You have suffered. You all want to go home and I completely understand how you feel...
Those were the reassuring words from Premier Wen Jiabao yesterday when he visited passengers stranded at the Guangzhou railway station - which has come to symbolize the traffic chaos in the country with hundreds of thousands stuck there for days.
Chinese Premier Wen Jiabao (C) speaks by a loudspeaker to the stranded passengers at Guangzhou Railway Station in Guanghzou, South China's Guangdong Province on January 30, 2008. [Xinhua]
"We are working hard to make sure you all can go home soon and be with your family for the holiday," he said.
Less that 24 hours after he visited Changsha railway station in Hunan, Wen, using a megaphone, told a large crowd at the Guangzhou station: "Work is proceeding quickly and in an orderly manner. The number of trains resuming services is increasing every day."
The premier also waved goodbye to passengers bound for Nanchang, capital of the neighboring Jiangxi province.
Nearly 800,000 people were yesterday still stranded in Guangzhou city, because the southern section of the Beijing-Guangzhou rail line, a north-south trunk route, has been paralyzed by heavy snow in Hunan, where power transmission facilities have been knocked out.
Heavy snow and icy rain since Jan 10 have brought national traffic to a standstill at a time when an estimated 200 million Chinese are on their way home to celebrate the Spring Festival with their families.
Many trains were delayed and traffic on the Beijing-Guangzhou line is unlikely to return to normal within the next three to five days, officials said.
By Tuesday, snow-related disasters had killed 38 people since Jan 10, the Ministry of Civil Affairs said yesterday.
The deaths were mainly caused by house collapses, falls on slippery streets and drowning, the ministry said. The toll apparently does not include those killed in traffic accidents on icy roads.
Altogether, 17 provinces, autonomous regions and municipalities have been affected, and 1.6 million people have been evacuated to safer places.
The snow had affected nearly 6.7 million hectares of farmland, led to the collapse of about 149,000 houses and damaged 602,000 others. Direct economic losses were estimated at 32.67 billion yuan ($4.5 billion).
Most parts of the country are facing an acute power shortage amid severe disruptions caused by the prolonged snow, rain and cold weather.
So far, 17 provinces, municipalities and autonomous regions have suffered blackouts; and power grids in Hubei, Hunan, Guizhou and Guangdong provinces have been badly disrupted.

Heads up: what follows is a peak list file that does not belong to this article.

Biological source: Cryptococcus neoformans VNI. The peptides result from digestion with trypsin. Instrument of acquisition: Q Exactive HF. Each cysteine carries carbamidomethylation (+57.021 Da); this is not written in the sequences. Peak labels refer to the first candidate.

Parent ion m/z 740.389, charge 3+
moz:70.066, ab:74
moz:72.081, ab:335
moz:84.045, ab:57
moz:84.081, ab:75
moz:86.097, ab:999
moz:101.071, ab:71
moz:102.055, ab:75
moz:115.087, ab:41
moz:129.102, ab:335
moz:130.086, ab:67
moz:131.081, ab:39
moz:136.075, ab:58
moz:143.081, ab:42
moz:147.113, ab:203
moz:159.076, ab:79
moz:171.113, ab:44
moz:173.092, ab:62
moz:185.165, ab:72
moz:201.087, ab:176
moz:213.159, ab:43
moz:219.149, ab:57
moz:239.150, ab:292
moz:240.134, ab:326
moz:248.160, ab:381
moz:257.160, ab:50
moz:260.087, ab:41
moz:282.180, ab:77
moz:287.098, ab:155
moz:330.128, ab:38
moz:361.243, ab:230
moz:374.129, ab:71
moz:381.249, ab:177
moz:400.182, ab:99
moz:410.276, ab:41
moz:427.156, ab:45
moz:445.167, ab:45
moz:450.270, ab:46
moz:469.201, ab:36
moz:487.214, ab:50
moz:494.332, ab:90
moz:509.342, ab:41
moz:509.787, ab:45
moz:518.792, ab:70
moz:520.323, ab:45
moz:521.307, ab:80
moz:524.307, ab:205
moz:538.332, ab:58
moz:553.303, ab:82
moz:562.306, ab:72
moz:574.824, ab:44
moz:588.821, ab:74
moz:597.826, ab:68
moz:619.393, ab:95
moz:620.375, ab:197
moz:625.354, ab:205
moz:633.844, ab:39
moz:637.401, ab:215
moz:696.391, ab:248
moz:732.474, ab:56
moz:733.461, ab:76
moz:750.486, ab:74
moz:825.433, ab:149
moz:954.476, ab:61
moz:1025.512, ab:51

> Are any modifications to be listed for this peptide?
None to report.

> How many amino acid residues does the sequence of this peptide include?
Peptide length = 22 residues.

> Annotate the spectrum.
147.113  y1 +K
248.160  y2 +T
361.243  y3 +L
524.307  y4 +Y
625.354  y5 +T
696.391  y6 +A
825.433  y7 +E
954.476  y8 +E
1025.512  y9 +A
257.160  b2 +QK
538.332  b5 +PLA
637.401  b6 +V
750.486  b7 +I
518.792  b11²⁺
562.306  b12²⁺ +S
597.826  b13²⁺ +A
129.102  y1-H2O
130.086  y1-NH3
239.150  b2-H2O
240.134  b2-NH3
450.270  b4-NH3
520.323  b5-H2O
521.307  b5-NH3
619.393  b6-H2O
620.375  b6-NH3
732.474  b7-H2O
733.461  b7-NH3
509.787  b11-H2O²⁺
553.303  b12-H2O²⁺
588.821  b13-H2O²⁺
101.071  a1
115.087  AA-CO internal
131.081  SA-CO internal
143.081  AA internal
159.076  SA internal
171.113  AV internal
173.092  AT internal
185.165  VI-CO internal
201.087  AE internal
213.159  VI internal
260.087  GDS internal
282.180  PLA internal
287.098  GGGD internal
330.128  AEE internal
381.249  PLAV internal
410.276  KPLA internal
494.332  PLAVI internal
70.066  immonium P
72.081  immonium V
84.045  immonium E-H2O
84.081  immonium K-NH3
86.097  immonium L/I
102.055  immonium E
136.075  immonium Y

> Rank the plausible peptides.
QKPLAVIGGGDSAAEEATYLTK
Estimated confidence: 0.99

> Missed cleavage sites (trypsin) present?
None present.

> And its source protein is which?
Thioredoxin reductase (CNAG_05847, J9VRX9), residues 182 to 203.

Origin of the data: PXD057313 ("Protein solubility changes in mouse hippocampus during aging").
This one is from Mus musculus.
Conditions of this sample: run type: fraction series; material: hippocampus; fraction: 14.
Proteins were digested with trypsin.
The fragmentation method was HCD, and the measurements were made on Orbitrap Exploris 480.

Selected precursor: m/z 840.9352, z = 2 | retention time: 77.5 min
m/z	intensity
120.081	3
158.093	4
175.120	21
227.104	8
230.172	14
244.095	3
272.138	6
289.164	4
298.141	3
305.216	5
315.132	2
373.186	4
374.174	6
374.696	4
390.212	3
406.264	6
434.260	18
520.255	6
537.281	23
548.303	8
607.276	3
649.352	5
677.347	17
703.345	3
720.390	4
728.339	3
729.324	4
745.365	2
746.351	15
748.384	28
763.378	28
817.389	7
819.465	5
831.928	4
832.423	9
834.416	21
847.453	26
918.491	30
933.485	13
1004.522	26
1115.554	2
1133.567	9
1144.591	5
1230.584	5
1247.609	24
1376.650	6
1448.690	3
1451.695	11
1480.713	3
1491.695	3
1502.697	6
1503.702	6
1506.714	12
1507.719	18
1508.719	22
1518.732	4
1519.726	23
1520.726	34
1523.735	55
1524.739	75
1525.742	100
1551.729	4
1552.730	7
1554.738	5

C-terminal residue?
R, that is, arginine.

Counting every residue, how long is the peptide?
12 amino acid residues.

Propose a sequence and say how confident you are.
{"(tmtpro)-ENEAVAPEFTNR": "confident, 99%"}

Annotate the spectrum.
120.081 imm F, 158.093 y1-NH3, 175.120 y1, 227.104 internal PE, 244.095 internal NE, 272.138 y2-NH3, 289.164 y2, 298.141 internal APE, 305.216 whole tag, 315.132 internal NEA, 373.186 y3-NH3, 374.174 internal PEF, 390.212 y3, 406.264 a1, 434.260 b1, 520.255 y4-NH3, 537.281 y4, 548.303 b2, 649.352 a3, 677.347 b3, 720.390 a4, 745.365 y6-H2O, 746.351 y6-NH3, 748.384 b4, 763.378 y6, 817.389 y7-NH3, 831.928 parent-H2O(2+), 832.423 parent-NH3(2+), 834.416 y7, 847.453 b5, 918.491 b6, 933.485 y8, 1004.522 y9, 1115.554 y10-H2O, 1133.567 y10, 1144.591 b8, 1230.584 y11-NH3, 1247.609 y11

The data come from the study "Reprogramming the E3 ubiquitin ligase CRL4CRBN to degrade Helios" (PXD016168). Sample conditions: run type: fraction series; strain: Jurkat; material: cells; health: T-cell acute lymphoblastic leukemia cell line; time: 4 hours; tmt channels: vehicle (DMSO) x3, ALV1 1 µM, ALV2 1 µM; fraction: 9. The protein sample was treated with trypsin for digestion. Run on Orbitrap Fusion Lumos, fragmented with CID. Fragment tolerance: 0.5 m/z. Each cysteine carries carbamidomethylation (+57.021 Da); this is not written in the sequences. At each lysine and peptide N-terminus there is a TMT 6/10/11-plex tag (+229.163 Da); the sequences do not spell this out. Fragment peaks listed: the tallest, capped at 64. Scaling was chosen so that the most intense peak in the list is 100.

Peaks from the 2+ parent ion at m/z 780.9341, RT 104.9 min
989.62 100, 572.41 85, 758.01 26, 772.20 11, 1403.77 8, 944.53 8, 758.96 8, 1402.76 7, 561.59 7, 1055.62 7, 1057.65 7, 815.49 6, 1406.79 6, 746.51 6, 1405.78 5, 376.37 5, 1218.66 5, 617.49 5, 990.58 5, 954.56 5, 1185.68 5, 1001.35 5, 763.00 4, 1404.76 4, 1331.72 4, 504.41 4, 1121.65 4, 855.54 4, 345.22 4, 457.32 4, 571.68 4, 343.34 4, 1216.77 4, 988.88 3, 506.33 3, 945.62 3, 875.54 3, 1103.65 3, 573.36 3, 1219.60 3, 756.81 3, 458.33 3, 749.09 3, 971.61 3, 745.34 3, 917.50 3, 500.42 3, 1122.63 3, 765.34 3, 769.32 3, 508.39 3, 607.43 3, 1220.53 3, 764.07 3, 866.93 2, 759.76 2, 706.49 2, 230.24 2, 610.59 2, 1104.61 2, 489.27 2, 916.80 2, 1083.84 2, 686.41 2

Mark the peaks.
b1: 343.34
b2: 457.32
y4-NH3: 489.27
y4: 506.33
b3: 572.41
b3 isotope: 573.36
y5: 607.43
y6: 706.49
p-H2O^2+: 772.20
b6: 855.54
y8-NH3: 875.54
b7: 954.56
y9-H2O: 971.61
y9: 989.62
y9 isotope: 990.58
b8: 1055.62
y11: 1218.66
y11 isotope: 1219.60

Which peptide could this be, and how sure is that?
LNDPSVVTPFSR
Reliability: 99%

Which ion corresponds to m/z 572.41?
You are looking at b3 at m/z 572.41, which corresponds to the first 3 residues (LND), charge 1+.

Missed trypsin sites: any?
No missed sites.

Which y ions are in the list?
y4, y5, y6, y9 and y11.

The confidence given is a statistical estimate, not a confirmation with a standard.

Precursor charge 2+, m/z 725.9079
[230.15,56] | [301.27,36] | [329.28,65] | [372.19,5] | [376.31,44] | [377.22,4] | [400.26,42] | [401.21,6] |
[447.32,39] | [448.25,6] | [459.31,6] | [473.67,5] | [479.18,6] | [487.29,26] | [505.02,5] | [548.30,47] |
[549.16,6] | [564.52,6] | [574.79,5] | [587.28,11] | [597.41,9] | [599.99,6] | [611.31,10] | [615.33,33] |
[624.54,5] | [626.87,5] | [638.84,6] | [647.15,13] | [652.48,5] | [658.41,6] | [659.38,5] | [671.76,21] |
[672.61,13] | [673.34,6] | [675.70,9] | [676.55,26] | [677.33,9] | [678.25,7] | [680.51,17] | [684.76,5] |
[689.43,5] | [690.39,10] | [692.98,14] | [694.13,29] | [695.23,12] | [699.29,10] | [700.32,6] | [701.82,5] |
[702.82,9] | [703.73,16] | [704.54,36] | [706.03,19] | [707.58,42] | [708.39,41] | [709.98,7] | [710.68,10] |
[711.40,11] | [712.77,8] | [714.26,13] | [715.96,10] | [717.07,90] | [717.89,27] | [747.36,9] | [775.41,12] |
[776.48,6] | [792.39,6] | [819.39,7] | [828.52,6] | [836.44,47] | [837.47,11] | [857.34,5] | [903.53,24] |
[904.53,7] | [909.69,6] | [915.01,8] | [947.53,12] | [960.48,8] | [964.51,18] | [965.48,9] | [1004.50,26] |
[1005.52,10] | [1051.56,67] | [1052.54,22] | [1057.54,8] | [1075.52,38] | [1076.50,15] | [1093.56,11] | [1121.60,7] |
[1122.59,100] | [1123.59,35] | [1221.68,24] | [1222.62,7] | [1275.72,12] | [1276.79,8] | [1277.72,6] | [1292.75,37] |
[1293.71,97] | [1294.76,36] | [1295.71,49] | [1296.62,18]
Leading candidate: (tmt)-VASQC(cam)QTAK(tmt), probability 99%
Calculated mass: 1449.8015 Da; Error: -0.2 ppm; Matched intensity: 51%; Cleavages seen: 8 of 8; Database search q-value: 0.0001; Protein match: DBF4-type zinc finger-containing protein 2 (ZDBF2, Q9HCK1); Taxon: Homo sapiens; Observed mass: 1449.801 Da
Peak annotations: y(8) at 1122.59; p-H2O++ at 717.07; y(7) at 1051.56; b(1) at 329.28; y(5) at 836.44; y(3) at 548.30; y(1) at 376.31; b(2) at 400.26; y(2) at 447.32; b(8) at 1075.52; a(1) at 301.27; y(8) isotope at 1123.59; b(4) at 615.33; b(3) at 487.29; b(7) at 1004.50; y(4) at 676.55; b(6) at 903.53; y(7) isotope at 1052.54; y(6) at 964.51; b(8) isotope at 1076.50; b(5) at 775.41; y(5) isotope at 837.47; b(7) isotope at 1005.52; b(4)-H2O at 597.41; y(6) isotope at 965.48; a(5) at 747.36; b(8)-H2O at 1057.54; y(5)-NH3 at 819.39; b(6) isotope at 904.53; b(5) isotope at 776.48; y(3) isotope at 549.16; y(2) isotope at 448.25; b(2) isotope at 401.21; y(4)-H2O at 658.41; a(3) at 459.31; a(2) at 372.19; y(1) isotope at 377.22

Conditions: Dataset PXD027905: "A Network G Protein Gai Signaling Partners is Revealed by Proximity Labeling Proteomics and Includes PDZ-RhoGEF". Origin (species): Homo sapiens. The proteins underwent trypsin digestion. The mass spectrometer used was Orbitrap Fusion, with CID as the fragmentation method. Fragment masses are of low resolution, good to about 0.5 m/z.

More than 30 million people have been affected by the power shortages, which have caused blackouts in populous provinces including Anhui, Jiangsu and Guangdong, according to the Ministry of Civil Affairs.
Candles, charcoal and coalballs have made a comeback in Guangxi villages where electricity has been cut off.
Continuous snow has also affected the power supply in Shanghai.
"To make up for the lack of power, we will buy electricity from neighboring provinces, no matter what it takes," Zhou Yongxing, head of Shanghai Municipal Power Company, was quoted by the local First Financial Daily as saying.
"Shanghai's maximum power load is 18 million kw," Zhou said. "The city can generate 12 million kw on its own, but for the remaining 6 million kw, we have to rely on other provinces.
"If power supply falls short of demand, production restrictions will be imposed on energy-intensive industries to ensure electricity is available in households," the official was quoted as saying.
In Guangdong, workers are busy fixing the power grid.
"We will do our best to ensure power supply during the Spring Festival," said Yuan Maozhen, board chairman of South China Power Grid Company.
More than 4,150 of the company's power lines were disrupted by snow in the north of the province.
Blocked roads and railways have also choked coal shipments. Most power plants, which have only a few days' supply of coal left, are shipping the fuel by sea.
About 4.5 million tons of coal is expected to arrive at Guangzhou ports on a fleet of 125 cargo ships, some of which had canceled international voyages to assist in coal shipping from north to south, Guangzhou Daily reported yesterday.
In Guizhou, 12 cities and counties were still in the dark with 19 having only partial power supply. A total of 472 power substations have ceased operation and 12 electric rail lines were affected in the province.
The snow, the heaviest in decades in many places, has been falling in the country's eastern, central and southern regions since Jan 10, causing death, structural collapses, power blackouts, highway closures and crop destruction.